“I really felt like it was like going through the stages of grief, because it really was. There was this perception in my mind of what being a parent was going to be and who my child was going to be. When that was no longer, it felt like a loss. Initially, it felt like I had to go through all the processes of grief. I obviously asked myself why and what caused it,” Rachel said.
“We have ingrained in our society that every child that is going to be born will be normal, or at least that is what you want. Our world was enlarging, rather than getting reduced. We are trying to discover a new way of life,” Caleb said.
It took Rachel time, but she got to the point of acceptance and realized this was who Josie is and it was always meant to be, and nothing that the Henrys did, or didn’t do, caused it.
“Initially, it was full of a process of trying to come to terms with what [Josie being disabled] meant. And now it has moved to a point of being advocates for her as best as we can and trying to help others understand who she is and making the world more accepting and accessible at the same time,” Caleb said. “The problem for us was us, not her. It was us not being ready or understanding that having a disability doesn’t mean that you have a lesser life.”
Josie and her sister, Cora, get along well. They like to play together and be silly. Cora likes how Josie laughs at the funny noises she makes. She likes to dance with her sister.
They have separate rooms that share a wall. When Josie is laying in her bed, she will hit the wall with her hands. Cora will hit the wall back. They have their own secret sister code through the wall.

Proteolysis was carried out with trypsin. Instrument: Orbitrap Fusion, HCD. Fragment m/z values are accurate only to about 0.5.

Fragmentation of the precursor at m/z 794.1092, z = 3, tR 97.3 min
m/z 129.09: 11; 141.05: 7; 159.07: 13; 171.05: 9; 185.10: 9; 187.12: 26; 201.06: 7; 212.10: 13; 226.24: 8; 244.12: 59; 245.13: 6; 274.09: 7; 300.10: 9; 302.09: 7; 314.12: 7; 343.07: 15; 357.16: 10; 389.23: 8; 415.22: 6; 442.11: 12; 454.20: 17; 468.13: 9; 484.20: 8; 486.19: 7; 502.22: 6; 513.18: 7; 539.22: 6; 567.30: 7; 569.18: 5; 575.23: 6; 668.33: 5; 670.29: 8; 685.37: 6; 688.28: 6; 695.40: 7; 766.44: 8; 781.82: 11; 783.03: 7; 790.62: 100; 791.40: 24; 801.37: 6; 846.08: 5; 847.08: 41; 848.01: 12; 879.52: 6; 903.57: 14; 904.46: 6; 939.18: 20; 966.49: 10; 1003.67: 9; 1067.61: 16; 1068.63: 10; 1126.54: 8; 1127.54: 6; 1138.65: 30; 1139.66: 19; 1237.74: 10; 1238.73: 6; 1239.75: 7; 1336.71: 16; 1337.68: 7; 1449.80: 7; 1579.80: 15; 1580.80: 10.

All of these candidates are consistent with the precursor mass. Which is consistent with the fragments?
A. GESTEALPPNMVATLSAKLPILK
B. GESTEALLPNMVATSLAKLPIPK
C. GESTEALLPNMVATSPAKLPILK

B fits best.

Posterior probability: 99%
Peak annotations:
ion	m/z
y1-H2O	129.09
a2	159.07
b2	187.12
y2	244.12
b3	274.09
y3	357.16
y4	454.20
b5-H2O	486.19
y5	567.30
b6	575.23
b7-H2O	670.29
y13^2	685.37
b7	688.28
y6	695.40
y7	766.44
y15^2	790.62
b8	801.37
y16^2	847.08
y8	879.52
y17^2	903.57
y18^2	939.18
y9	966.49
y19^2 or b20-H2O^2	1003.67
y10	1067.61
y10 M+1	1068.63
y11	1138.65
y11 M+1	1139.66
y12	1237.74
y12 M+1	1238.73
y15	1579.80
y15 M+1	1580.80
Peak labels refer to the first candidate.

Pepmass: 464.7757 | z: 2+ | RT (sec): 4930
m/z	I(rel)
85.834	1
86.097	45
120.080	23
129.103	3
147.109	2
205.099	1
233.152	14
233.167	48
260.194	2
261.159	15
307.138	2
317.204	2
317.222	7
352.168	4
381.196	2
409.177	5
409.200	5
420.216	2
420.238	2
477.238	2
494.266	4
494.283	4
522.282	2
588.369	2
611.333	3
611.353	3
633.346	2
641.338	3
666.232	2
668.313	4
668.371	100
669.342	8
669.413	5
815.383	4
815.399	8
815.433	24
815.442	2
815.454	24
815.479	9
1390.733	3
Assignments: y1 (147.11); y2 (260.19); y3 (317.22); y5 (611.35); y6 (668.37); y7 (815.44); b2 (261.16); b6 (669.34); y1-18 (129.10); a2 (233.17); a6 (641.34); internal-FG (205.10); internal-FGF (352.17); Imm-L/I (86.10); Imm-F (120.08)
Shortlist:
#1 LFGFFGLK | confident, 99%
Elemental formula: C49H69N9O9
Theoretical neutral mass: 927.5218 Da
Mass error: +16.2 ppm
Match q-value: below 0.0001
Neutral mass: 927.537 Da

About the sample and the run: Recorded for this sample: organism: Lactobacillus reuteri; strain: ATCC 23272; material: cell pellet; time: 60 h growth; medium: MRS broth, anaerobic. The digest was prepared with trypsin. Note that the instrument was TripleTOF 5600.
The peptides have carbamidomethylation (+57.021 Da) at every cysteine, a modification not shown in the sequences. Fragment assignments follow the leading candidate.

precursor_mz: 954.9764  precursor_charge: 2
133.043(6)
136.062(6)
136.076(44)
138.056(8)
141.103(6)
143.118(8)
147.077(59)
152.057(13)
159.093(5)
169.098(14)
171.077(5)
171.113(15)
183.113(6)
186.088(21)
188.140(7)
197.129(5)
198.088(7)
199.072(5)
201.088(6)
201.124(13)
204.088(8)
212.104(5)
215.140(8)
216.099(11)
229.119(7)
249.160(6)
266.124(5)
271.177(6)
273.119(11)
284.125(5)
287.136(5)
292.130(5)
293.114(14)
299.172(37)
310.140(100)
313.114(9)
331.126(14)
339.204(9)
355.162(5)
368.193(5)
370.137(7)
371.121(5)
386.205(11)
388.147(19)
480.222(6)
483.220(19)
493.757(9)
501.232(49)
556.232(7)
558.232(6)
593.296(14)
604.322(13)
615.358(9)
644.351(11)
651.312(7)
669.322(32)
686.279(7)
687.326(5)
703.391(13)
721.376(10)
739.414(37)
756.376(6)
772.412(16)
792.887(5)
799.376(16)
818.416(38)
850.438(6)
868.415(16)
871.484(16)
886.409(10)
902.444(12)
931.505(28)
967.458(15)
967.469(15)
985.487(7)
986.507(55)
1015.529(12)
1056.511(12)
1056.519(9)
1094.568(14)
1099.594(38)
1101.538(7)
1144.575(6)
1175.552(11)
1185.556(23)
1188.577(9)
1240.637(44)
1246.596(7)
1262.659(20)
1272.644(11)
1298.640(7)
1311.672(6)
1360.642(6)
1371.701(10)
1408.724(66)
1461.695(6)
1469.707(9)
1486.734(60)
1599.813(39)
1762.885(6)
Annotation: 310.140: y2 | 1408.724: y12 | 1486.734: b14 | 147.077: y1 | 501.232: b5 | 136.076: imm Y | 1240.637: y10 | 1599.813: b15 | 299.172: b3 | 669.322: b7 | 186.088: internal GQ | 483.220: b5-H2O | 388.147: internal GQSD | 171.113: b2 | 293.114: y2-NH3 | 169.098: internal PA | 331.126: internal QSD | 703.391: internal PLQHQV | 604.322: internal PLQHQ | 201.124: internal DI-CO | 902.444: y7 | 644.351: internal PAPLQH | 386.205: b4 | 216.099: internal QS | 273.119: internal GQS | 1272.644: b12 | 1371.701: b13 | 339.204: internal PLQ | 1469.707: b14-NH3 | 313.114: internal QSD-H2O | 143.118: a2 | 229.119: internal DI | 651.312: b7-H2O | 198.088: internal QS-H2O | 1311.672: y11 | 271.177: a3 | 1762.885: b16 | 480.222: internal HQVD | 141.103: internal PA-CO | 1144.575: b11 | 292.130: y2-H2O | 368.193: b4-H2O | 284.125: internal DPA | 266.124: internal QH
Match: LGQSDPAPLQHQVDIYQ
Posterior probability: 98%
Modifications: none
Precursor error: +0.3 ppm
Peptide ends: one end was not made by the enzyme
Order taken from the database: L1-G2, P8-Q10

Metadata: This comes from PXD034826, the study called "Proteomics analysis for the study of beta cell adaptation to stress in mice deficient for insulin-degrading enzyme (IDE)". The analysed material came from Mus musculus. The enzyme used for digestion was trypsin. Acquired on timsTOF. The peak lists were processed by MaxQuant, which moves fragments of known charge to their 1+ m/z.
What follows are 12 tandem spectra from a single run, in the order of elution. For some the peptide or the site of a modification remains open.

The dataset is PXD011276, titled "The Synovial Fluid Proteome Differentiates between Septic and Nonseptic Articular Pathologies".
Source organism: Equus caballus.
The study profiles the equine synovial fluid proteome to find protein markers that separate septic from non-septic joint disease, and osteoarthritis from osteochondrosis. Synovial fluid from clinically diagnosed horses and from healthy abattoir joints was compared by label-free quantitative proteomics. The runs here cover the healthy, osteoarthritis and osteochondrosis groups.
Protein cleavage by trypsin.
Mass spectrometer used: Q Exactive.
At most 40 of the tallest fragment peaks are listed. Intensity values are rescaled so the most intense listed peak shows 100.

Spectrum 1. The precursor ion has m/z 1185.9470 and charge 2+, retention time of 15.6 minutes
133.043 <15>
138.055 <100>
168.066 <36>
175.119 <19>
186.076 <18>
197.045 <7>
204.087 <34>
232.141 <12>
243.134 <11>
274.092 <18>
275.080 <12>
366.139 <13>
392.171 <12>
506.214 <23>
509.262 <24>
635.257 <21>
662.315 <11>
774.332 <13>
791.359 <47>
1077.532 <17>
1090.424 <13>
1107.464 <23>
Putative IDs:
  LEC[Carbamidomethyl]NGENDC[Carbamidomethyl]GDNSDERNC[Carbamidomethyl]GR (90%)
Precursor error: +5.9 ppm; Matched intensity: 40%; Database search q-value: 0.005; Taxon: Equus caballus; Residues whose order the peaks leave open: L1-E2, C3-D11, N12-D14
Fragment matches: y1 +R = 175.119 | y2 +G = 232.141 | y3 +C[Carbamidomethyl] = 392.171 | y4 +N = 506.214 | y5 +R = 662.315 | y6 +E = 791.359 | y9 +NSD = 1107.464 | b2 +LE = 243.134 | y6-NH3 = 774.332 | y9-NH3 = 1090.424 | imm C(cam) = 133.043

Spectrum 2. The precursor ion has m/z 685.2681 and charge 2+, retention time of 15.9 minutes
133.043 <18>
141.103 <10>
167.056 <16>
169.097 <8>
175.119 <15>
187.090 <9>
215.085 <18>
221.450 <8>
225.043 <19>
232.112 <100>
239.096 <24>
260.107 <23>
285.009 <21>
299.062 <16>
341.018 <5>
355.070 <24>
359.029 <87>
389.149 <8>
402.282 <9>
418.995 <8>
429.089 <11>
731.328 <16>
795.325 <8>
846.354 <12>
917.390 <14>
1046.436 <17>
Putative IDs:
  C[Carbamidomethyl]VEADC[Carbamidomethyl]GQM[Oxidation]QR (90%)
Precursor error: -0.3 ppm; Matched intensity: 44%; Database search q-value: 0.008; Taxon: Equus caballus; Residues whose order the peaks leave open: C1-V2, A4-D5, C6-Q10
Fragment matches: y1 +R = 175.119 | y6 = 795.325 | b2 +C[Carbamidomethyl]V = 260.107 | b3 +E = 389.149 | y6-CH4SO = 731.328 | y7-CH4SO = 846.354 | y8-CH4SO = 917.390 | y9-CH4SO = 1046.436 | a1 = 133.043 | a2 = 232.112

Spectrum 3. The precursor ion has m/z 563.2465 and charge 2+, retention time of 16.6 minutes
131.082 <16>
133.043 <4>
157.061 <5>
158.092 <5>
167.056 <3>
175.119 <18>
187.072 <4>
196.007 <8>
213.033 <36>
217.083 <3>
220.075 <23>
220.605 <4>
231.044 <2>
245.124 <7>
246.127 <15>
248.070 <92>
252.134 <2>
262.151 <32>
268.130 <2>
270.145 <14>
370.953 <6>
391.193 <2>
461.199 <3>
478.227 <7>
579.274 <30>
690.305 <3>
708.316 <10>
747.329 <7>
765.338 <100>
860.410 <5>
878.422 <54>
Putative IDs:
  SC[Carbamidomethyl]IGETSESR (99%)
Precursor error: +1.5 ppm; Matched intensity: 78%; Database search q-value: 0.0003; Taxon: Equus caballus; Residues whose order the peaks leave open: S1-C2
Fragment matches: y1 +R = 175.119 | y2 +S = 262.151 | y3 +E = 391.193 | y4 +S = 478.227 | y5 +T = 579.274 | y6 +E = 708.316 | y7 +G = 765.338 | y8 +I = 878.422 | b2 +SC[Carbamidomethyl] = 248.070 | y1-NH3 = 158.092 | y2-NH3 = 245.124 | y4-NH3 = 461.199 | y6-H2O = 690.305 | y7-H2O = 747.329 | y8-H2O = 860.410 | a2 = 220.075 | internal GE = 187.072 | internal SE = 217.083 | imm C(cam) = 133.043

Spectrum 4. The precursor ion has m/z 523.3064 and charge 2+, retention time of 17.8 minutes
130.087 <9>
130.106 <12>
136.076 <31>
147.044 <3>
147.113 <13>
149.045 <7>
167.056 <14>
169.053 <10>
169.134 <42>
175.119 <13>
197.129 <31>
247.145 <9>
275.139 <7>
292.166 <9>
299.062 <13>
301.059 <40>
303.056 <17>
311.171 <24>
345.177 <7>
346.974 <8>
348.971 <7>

Cora helps her mom with Josie as well. If people say mean things about Josie, Cora always sticks up for her sister and tells them what a great person she is.
The word pachygyria is formed from two Greek words: ‘pachy’ meaning thick and ‘gyria’ which means folds, so her brain is shaped so she has fewer folds than a typical brain that is thicker. This induces potential for seizures and causes developmental delays.
Becoming aware of accessibility issues
Before Josie was born, the Henrys were not aware of accessibility issues for disabled persons.
“I’ve learned that disability is not necessarily a bad thing or a charity. She’s only disabled because of the world being not accessible to her. Her brain is shaped differently, but that difference is so much more magnified because of the inaccessibility of the world.” Rachel said.
Josie has epilepsy. She is on the same anti-seizure medication she has been on since she was 4-months-old: Vigabatrin. It is in a powder form that the Henrys put into a drink Josie takes twice a day.
Josie eats mostly soft foods, and the harder foods are pureed. She eats basically every meal that the Henrys do; she is not a picky eater.
She is non-verbal but uses a communication device that is tracked through her eyes. Josie receives physical, occupational, and speech therapy. Before the pandemic, she did a lot of aqua therapy in the swimming pool and hippo therapy – therapy with horses.
Occupational therapy is more of the fine motor skills such as grabbing, while physical therapy is the gross motor skills such as standing. In occupational therapy, Josie works a lot on feeding, chewing harder foods, and sucking out of a straw.
Josie attends Bogan Elementary School.
“She loves school,” Mr. Henry said. “She is so excited when she gets on the bus and when she gets home, she cries.”
Josie is non-ambulatory and spends a lot of time in a wheelchair.
“She has a nice set of wheels that it would be nice for her to be able to get into a van with,” Caleb said. “Which is where the fundraiser that we are doing comes from.”